6.22.2015

Day 11- Goodbye Drains, Hello Seroma

Goodbye Drains...

It's a very, very happy day 11 for us today.  My final two drains were removed which gave me a sense of freedom.  I've been tied up to drains for eleven days, six of those days with four drains, and while that doesn't seem like a lot, you'd be amazed as to how annoying and uncomfortable they can be.  My right drain and breast, as I mentioned yesterday, were the ones causing all the discomfort and pain for me.  Especially around the exit point of the drain.  My left drain and breast...wouldn't know I even had a drain except for the the fact that it flopped around all the time.



I had so much apprehension about the drain removal process, but gotta say, it was easy peasy.  That, or my nurse Denise has magic hands.  I was trying to explain it to my husband, as I told him there wasn't any pain with the removal, but it's the sensation that made me say "gross!" each time Denise pulled one out.  All you feel is the sensation of something being pulled out of you, no pain.  Like pulling a fettuccine noodle out of a bowl of jello.  A little tugging to get it going and then slooooop!  It's out!  So now, I'm completely free from being tied down to my drains.  I can move more freely and honestly, not having to strip them of fluids daily takes a lot of the nauseating feelings away from me.

This is what two of the drain sites look like post removal,
13 days after surgery.
                                       


Tips for lessening the pain of the drains: 

1.  Ask for Lidocaine patches to put around the drain site that is hurting you (check that your insurance won't charge an arm and a leg for them.)  You can wear them 12 hrs. on, 12 hrs. off.  This really helped me for that right drain.

2.  Use a bandaid to tape the drain into place close to the insertion site.  It's held very securely by sutures, but you want to keep it from wobbling about.  I then used another bandaid lower down on my abdomen to secure part of the cord close to my body so that it wouldn't move.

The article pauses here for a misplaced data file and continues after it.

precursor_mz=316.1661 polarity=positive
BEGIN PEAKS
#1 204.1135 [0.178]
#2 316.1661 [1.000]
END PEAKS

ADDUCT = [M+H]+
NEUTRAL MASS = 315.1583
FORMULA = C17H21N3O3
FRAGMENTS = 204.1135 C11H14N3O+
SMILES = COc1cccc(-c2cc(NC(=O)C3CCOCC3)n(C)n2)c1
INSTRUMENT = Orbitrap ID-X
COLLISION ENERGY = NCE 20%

3.  Many use safety pins to secure the drains to the inside of clothing.  I never did this, but I don't see why it wouldn't work beautifully for those who need to get dressed and go out a lot.  I had Shower Pockets.  Read about them HERE, order them HERE. I had two pair so that when I showered with one, I had had another dry one for putting on.  I slept in them and wore them 24/7.  

Hello Seroma.

As my nurse, Denise, was examining my breasts, she came across small pockets of fluid, called Seroma, at the bottom of each breast.  My husband and I never even noticed, and still found it difficult to see when Denise was examining them.  Naughty right breast had a little more than my well-behaving left breast.  A Seroma is simply a pocket of fluid that sometimes develops under the skin after surgery, but it needs to be watched.  My body should reabsorb this small amount of fluid on its own over the next few days, but we've taken precautions in the meantime to try and avoid having a needle aspiration (I HATE NEEDLES) and force my body to reabsorb.  Since the fluid wasn't near the drain, the seroma wasn't going to go away by keeping the drain in.  Keeping drains in when they aren't helping only increases the risk of infection.



So, here's what we've done.  We've put my chest in a compression strap which is essentially a 2.5" wide heavy duty band that wraps around my chest. The good news is that I'm out of that awful compression bra during this time.  The bad news, the compression strap is worse than the compression bra.  As you can see from the photo, the strap seems really high, like up in my armpit high.  Here's why.  The fluid is gathering on the bottom of my breasts.  So, we forced as much skin as we could up high, above my breast, and at the same time, pressed my implants down towards the bottom of my breast.  We then secured this all into position with the strap.  The pressure of the implant at the bottom of my breasts will help force the fluid to reabsorb into my body.  

This is NOT pleasant in any way, shape or form.  It's a lot of pressure (one size fits all...ha!) and the fabric is a bit course, so it rubs in your armpits and on your chest.  I've learned to tuck my tank top just up and over the top edge of the strap which helps.  I've already been taking more medication to ease this discomfort and pain of this new setup, but as I said in Day 10's blog post, I need to take care of this body, it's the only one I have.  I'll be like this until Thursday, exactly two weeks post surgery.  At that time, we'll re-examine to see how things looks and hope for my body to cooperate.

So, until then, think happy boob thoughts for me.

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